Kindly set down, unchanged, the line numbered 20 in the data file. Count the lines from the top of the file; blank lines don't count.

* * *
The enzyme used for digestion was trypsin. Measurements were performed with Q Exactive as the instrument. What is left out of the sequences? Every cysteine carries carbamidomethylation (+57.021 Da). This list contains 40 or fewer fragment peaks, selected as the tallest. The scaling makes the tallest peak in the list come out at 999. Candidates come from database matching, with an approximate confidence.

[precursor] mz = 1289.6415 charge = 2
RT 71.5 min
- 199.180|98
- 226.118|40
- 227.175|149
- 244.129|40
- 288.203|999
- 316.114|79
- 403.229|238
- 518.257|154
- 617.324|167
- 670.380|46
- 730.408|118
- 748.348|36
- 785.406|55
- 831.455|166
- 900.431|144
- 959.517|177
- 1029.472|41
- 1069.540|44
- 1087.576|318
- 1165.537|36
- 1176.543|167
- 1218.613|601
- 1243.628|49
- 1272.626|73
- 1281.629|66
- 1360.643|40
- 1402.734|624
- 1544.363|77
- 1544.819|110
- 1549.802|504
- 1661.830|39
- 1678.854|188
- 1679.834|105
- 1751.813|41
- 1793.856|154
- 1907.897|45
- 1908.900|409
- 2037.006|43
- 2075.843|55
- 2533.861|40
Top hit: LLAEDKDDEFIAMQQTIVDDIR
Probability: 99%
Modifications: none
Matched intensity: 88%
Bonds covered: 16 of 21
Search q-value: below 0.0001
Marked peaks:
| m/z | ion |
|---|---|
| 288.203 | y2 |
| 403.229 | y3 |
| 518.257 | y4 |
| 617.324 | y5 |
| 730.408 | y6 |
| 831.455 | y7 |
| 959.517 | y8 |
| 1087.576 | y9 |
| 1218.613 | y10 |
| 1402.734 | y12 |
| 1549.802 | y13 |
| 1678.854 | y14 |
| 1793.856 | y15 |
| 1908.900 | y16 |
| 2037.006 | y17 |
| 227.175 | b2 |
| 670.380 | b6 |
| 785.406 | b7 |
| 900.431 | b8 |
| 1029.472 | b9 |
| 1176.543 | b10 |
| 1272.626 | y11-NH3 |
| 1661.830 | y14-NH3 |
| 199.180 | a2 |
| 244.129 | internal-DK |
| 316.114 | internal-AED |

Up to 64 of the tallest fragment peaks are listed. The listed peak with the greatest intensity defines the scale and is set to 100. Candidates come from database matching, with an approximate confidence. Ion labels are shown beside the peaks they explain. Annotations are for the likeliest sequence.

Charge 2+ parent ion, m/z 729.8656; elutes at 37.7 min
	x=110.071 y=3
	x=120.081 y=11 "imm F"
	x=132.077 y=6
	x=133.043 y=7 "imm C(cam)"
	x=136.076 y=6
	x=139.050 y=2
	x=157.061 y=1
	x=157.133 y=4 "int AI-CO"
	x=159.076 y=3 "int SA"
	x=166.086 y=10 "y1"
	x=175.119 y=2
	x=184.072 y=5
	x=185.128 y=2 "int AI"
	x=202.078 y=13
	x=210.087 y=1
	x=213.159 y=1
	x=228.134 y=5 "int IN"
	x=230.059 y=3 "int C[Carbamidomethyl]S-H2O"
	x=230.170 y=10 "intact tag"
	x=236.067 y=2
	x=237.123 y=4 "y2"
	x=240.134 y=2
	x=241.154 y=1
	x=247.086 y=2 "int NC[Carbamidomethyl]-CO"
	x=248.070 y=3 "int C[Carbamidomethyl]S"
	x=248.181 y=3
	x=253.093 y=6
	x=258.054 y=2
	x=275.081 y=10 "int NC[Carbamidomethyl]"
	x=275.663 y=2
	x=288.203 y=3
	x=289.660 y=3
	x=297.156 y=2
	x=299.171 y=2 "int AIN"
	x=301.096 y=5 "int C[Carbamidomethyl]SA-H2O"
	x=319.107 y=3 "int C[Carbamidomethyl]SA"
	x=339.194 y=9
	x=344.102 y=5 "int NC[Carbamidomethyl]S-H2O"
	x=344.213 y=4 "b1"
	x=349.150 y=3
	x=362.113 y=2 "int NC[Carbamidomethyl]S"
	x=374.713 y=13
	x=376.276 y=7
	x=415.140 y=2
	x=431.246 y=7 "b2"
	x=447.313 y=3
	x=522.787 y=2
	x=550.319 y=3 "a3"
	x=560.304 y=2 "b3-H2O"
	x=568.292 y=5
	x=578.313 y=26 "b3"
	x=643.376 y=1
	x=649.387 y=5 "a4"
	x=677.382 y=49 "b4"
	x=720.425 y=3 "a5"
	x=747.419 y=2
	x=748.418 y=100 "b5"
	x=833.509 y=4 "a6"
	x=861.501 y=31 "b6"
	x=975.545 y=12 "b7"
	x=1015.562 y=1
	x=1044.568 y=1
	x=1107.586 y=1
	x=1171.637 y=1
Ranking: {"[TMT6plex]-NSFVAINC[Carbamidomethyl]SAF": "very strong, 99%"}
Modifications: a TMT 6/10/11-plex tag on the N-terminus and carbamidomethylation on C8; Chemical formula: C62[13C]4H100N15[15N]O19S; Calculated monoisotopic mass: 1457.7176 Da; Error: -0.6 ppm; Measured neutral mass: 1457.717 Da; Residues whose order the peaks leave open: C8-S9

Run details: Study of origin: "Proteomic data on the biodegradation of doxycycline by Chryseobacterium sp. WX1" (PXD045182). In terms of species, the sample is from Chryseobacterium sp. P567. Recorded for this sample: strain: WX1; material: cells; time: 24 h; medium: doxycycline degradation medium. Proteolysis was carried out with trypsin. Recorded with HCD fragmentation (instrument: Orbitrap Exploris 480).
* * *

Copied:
- 1029.472|41